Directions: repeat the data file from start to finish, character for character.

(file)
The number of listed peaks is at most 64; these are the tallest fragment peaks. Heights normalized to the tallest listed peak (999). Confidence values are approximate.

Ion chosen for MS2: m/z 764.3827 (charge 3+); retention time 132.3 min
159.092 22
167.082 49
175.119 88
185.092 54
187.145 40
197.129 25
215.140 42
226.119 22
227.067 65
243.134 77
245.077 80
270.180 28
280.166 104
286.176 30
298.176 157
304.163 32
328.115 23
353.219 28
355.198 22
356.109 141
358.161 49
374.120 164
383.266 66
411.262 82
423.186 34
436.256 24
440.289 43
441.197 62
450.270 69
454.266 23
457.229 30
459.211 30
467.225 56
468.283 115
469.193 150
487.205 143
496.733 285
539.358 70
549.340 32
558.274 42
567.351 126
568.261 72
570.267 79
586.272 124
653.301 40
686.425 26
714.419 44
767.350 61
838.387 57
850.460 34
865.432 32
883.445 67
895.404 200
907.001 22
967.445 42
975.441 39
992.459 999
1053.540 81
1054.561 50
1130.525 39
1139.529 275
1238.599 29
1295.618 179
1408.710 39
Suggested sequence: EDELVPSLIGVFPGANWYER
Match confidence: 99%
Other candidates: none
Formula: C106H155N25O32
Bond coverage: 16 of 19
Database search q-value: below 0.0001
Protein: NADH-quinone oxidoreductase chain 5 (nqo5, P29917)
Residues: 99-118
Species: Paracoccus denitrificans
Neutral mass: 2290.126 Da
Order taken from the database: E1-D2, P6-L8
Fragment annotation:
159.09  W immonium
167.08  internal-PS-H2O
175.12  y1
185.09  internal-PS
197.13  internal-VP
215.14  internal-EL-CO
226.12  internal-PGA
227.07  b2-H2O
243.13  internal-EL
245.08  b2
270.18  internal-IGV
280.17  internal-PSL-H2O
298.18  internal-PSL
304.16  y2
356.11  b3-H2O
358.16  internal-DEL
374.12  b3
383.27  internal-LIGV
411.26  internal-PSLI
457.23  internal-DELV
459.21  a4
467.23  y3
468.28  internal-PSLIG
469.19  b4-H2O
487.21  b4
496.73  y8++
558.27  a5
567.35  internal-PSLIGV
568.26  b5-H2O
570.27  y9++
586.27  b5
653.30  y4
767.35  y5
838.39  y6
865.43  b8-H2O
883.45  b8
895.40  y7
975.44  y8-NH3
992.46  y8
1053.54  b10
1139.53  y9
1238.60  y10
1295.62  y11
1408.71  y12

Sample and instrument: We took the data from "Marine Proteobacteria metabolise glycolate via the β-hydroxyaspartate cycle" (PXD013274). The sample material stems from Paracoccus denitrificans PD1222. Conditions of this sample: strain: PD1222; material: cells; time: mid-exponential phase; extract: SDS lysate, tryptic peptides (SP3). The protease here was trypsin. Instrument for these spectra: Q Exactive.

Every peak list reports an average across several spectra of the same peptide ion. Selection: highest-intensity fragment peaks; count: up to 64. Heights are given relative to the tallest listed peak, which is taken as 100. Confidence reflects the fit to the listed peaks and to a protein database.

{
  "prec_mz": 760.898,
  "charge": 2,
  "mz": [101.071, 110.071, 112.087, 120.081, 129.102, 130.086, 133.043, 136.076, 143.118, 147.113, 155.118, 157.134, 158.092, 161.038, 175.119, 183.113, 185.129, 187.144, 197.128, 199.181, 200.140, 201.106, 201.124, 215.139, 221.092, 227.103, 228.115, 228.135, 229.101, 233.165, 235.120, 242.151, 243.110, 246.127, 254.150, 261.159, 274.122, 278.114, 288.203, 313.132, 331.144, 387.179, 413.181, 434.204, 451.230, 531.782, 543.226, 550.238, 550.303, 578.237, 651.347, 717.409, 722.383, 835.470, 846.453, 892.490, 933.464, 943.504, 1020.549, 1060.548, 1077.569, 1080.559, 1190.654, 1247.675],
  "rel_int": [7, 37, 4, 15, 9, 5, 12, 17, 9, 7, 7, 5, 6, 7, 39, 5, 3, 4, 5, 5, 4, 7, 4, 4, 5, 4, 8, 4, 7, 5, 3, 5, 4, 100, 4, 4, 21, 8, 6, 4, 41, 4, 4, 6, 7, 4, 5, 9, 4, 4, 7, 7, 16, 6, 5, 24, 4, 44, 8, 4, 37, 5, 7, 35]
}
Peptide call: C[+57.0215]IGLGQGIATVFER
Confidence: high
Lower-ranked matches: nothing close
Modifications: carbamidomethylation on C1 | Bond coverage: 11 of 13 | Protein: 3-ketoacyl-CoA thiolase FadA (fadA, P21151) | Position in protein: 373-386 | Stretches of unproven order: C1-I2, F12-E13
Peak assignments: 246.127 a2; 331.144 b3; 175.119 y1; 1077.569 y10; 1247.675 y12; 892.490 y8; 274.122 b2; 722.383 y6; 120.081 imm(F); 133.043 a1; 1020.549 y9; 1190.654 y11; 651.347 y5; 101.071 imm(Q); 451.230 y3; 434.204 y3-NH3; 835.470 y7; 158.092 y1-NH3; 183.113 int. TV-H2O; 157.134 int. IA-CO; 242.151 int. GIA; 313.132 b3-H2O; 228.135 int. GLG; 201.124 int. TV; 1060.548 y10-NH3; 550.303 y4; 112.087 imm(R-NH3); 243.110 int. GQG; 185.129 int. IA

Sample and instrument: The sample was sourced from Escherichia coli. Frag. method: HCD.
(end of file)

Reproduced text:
The number of listed peaks is at most 64; these are the tallest fragment peaks. Heights normalized to the tallest listed peak (999). Confidence values are approximate.

Ion chosen for MS2: m/z 764.3827 (charge 3+); retention time 132.3 min
159.092 22
167.082 49
175.119 88
185.092 54
187.145 40
197.129 25
215.140 42
226.119 22
227.067 65
243.134 77
245.077 80
270.180 28
280.166 104
286.176 30
298.176 157
304.163 32
328.115 23
353.219 28
355.198 22
356.109 141
358.161 49
374.120 164
383.266 66
411.262 82
423.186 34
436.256 24
440.289 43
441.197 62
450.270 69
454.266 23
457.229 30
459.211 30
467.225 56
468.283 115
469.193 150
487.205 143
496.733 285
539.358 70
549.340 32
558.274 42
567.351 126
568.261 72
570.267 79
586.272 124
653.301 40
686.425 26
714.419 44
767.350 61
838.387 57
850.460 34
865.432 32
883.445 67
895.404 200
907.001 22
967.445 42
975.441 39
992.459 999
1053.540 81
1054.561 50
1130.525 39
1139.529 275
1238.599 29
1295.618 179
1408.710 39
Suggested sequence: EDELVPSLIGVFPGANWYER
Match confidence: 99%
Other candidates: none
Formula: C106H155N25O32
Bond coverage: 16 of 19
Database search q-value: below 0.0001
Protein: NADH-quinone oxidoreductase chain 5 (nqo5, P29917)
Residues: 99-118
Species: Paracoccus denitrificans
Neutral mass: 2290.126 Da
Order taken from the database: E1-D2, P6-L8
Fragment annotation:
159.09  W immonium
167.08  internal-PS-H2O
175.12  y1
185.09  internal-PS
197.13  internal-VP
215.14  internal-EL-CO
226.12  internal-PGA
227.07  b2-H2O
243.13  internal-EL
245.08  b2
270.18  internal-IGV
280.17  internal-PSL-H2O
298.18  internal-PSL
304.16  y2
356.11  b3-H2O
358.16  internal-DEL
374.12  b3
383.27  internal-LIGV
411.26  internal-PSLI
457.23  internal-DELV
459.21  a4
467.23  y3
468.28  internal-PSLIG
469.19  b4-H2O
487.21  b4
496.73  y8++
558.27  a5
567.35  internal-PSLIGV
568.26  b5-H2O
570.27  y9++
586.27  b5
653.30  y4
767.35  y5
838.39  y6
865.43  b8-H2O
883.45  b8
895.40  y7
975.44  y8-NH3
992.46  y8
1053.54  b10
1139.53  y9
1238.60  y10
1295.62  y11
1408.71  y12

Sample and instrument: We took the data from "Marine Proteobacteria metabolise glycolate via the β-hydroxyaspartate cycle" (PXD013274). The sample material stems from Paracoccus denitrificans PD1222. Conditions of this sample: strain: PD1222; material: cells; time: mid-exponential phase; extract: SDS lysate, tryptic peptides (SP3). The protease here was trypsin. Instrument for these spectra: Q Exactive.

Every peak list reports an average across several spectra of the same peptide ion. Selection: highest-intensity fragment peaks; count: up to 64. Heights are given relative to the tallest listed peak, which is taken as 100. Confidence reflects the fit to the listed peaks and to a protein database.

{
  "prec_mz": 760.898,
  "charge": 2,
  "mz": [101.071, 110.071, 112.087, 120.081, 129.102, 130.086, 133.043, 136.076, 143.118, 147.113, 155.118, 157.134, 158.092, 161.038, 175.119, 183.113, 185.129, 187.144, 197.128, 199.181, 200.140, 201.106, 201.124, 215.139, 221.092, 227.103, 228.115, 228.135, 229.101, 233.165, 235.120, 242.151, 243.110, 246.127, 254.150, 261.159, 274.122, 278.114, 288.203, 313.132, 331.144, 387.179, 413.181, 434.204, 451.230, 531.782, 543.226, 550.238, 550.303, 578.237, 651.347, 717.409, 722.383, 835.470, 846.453, 892.490, 933.464, 943.504, 1020.549, 1060.548, 1077.569, 1080.559, 1190.654, 1247.675],
  "rel_int": [7, 37, 4, 15, 9, 5, 12, 17, 9, 7, 7, 5, 6, 7, 39, 5, 3, 4, 5, 5, 4, 7, 4, 4, 5, 4, 8, 4, 7, 5, 3, 5, 4, 100, 4, 4, 21, 8, 6, 4, 41, 4, 4, 6, 7, 4, 5, 9, 4, 4, 7, 7, 16, 6, 5, 24, 4, 44, 8, 4, 37, 5, 7, 35]
}
Peptide call: C[+57.0215]IGLGQGIATVFER
Confidence: high
Lower-ranked matches: nothing close
Modifications: carbamidomethylation on C1 | Bond coverage: 11 of 13 | Protein: 3-ketoacyl-CoA thiolase FadA (fadA, P21151) | Position in protein: 373-386 | Stretches of unproven order: C1-I2, F12-E13
Peak assignments: 246.127 a2; 331.144 b3; 175.119 y1; 1077.569 y10; 1247.675 y12; 892.490 y8; 274.122 b2; 722.383 y6; 120.081 imm(F); 133.043 a1; 1020.549 y9; 1190.654 y11; 651.347 y5; 101.071 imm(Q); 451.230 y3; 434.204 y3-NH3; 835.470 y7; 158.092 y1-NH3; 183.113 int. TV-H2O; 157.134 int. IA-CO; 242.151 int. GIA; 313.132 b3-H2O; 228.135 int. GLG; 201.124 int. TV; 1060.548 y10-NH3; 550.303 y4; 112.087 imm(R-NH3); 243.110 int. GQG; 185.129 int. IA

Sample and instrument: The sample was sourced from Escherichia coli. Frag. method: HCD.